Sunday, November 05, 2006

E-govt in Delta State and tackling corruption..

The first successful implementation of e-govt in Nigeria has been Delta State, which has now fully implemented SAP. Click here for a bit more info. I happen to know that nothing was happening on the project a couple of years ago, thanks to the training being local. When SAP offered foreign training in South Africa (and the obligatory Sun City excursion), the project picked up speed, surprise surprise.

It sounds like a cynical comment, but its meant to be realistic. One of the few perks of being a lowly-paid civil servant in Nigeria is the opportunity to travel and earn vital esta-code (senior civil servants make US$400 per day on these trips). I've come to learn that to gather enthusiasm for a change initiative in Nigeria, you have to throw in foreign 'training', otherwise you won't be taken seriously. The only alternative strategy is strong and non-corrupt leadership - but that is too scarce a resource to rely on..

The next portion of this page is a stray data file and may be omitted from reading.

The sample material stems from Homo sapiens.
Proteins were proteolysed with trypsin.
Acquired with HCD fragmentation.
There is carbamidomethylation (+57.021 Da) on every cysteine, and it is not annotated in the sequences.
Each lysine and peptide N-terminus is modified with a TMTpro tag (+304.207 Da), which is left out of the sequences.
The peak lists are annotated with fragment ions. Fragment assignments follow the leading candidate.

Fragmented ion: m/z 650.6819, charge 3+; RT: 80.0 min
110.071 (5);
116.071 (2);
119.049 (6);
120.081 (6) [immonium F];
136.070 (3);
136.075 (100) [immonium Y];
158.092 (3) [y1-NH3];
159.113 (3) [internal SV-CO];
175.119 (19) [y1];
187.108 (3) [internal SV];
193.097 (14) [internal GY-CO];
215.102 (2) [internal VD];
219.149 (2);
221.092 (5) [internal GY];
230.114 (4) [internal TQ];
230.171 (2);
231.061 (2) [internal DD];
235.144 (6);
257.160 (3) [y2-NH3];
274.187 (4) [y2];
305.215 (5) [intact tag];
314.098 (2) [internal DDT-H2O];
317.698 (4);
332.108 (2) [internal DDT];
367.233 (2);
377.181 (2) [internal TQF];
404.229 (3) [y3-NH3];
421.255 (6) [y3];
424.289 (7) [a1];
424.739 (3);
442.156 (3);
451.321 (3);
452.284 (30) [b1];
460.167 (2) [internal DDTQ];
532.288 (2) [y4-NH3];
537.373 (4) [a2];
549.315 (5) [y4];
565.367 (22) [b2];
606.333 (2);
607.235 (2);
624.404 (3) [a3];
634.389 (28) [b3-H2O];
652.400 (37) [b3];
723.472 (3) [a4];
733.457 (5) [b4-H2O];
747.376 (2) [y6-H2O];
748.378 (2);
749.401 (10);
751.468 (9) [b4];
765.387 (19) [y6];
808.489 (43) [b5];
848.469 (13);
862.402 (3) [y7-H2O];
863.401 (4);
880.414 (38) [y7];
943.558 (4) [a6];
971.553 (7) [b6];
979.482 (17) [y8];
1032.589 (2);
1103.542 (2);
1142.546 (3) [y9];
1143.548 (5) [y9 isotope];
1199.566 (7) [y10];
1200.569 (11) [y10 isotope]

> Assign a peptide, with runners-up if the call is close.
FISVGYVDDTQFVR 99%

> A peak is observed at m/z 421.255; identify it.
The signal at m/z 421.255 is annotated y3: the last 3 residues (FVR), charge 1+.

The underlying point is this - for development initiatives to work in endemically corrupt public administration systems such as Nigeria, you need an honest appraisal of how the benefits to the as-is system are currently distributed. The to-be intervention needs to address this benefit-system, and offer some kind of redress, otherwise the project will simply fail.

This is the nub of what makes change initiatives in corrupt administrations fiendishly difficult. Corruption and graft is unstated - information distributed on a need-to-know basis. How therefore to complete the first stage as-is mapping exercise, when no one will talk about it?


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